'One of the comic masterpieces' Daily Telegraph
WILLIAM BOYD has received world-wide acclaim for his novels. They are: A Good Man in Africa (1981, winner of the Whitbread Award and the Somerset Maugham Prize) AnIce Cream War (1982, shortlisted for the 1982 Booker Prize and winner of theJohn Llewellyn Rhys Prize), Stars and Bars (1984), The New Confessions (1987),Brazzaville Beach (1990, winner of the McVitie Prize and the James Tait BlackMemorial Prize) The Blue Afternoon (1993, winner of the 1993 Sunday ExpressBook of the Year Award and the Los Angeles Times Book Award for Fiction, 1995),Armadillo (1998) and Any Human Heart (2002, winner of the Prix Jean Monnet). He is also the author of a collection of screenplays and a memoir of hisschooldays, School Ties (1985); and three collections of short stories: On theYankee Station (1981), The Destiny of Nathalie 'X' (1995) and Fascination(2004). He also wrote the speculative memoir of his schooldays, School Ties(1985); three collections of short stories: On the Yankee Station (1981), TheDestiny of Nathalie 'X' (1995) and Fascination (2004). He also wrote thespeculative memoir Nat Tate: an American Artist -- the publication of which, inthe spring of 1998, caused something of a stir on both sides of the Atlantic. Acollection of his non-fiction writings, 1978-2004, entitled Bamboo, waspublished in October 2005. His ninth novel, Restless, was published inSeptember 2006 (Costa Book Award, Novel of the Year 2006) and his tenth novel,Ordinary Thunderstorms, published September 2009. His most recent novel is Waiting For Sunrise which published in February 2011.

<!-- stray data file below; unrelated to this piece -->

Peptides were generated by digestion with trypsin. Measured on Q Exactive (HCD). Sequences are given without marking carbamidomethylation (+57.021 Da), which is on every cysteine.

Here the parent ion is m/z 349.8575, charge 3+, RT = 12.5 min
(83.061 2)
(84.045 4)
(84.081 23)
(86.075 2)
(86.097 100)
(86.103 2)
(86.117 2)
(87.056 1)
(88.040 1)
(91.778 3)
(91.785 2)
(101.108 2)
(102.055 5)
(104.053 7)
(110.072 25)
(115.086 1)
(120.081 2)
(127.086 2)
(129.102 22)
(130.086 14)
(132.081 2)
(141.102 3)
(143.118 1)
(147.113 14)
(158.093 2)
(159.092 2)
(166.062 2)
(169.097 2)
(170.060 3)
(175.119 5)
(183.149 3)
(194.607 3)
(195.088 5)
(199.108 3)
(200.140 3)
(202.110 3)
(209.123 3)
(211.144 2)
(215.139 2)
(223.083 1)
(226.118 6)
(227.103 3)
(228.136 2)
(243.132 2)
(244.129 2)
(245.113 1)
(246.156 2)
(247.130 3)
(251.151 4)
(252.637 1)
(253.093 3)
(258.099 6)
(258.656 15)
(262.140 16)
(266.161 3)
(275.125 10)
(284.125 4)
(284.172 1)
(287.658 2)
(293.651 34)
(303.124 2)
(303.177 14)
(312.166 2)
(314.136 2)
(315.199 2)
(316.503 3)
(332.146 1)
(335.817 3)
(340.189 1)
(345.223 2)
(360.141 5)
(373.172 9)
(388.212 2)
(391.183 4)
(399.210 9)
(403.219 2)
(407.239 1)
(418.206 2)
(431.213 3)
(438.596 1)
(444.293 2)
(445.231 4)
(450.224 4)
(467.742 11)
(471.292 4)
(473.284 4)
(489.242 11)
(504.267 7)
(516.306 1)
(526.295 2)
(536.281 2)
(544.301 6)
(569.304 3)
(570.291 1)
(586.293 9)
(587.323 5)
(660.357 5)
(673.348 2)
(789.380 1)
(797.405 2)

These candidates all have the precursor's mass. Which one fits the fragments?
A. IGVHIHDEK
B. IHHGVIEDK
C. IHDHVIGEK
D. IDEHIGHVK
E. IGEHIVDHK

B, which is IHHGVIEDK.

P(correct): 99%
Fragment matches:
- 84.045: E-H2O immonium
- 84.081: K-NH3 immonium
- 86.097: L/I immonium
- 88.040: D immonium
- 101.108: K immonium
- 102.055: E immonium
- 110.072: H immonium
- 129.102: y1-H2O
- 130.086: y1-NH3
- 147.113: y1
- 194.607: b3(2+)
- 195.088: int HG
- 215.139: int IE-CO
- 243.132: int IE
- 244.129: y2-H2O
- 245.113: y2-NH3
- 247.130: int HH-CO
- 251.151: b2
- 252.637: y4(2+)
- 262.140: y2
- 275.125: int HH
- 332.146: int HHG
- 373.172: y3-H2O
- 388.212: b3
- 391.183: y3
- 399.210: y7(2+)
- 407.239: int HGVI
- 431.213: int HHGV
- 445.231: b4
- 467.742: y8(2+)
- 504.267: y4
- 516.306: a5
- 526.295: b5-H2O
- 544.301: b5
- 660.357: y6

Very shy and utterly British Henderson Dores comes to New York to work as an art expert. His strongest desire is to become a ``real,'' spontaneous American, which occurs in unusual fashion after a painful trip to the South. PW gave a rebel yell for Stars and Bars, noting that it ``pokes fun at the British and Americans, at lifestyles and responsibilities, at life in general.'' (July)
"William Boyd has written a perfect book. He is funnier than Evelyn Waugh."-Los Angeles Times "Stands in the great tradition of the English comic novel."-The Boston Globe "There's hardly a writer around whose work offers more pleasure and satisfaction."-The Washington Post